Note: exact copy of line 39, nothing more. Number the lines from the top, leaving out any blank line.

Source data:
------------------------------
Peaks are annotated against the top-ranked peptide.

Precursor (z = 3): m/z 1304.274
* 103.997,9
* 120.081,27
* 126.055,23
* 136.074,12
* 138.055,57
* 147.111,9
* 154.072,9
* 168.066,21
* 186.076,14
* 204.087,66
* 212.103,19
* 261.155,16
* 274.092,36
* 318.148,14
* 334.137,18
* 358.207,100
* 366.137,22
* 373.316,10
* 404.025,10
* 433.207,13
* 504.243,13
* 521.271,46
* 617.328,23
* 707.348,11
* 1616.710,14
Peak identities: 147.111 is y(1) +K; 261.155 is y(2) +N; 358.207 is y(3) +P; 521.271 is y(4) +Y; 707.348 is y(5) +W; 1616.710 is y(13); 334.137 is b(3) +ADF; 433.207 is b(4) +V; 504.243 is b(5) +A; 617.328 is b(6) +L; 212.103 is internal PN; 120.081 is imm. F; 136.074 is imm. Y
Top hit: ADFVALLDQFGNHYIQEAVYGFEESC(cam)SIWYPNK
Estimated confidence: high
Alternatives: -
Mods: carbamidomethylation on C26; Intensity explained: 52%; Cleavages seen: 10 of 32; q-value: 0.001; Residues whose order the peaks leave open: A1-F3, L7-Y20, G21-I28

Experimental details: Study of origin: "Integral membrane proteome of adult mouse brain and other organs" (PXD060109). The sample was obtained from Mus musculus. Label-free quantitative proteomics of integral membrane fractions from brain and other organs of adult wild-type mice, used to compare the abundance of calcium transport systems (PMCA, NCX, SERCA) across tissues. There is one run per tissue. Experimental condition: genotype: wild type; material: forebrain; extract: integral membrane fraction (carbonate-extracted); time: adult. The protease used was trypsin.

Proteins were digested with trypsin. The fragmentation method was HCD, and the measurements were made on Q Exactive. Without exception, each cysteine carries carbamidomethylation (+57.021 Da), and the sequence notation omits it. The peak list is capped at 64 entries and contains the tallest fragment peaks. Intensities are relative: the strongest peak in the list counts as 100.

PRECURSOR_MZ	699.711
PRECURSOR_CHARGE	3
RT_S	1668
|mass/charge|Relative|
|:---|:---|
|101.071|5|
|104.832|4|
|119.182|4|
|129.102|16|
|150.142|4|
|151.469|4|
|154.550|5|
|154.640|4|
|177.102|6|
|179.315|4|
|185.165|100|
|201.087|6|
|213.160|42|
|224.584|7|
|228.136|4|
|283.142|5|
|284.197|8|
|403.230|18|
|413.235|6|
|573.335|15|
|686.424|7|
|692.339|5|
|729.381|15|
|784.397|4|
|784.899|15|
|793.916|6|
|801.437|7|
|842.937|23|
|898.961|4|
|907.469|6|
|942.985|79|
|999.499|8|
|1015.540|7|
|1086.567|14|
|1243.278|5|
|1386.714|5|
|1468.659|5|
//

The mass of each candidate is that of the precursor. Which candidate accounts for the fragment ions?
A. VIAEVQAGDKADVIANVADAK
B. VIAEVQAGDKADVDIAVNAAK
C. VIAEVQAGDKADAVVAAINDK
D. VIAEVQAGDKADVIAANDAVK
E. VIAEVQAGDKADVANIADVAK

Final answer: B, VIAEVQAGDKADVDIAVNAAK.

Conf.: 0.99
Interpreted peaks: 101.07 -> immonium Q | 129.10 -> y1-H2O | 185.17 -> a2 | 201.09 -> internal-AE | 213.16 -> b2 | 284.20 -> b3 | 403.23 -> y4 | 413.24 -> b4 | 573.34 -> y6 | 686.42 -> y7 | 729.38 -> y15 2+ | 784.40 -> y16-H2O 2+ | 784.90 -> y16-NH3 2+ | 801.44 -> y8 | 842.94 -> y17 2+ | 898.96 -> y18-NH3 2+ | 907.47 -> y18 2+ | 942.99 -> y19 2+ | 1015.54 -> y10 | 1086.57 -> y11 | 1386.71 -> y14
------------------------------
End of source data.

|:---|:---|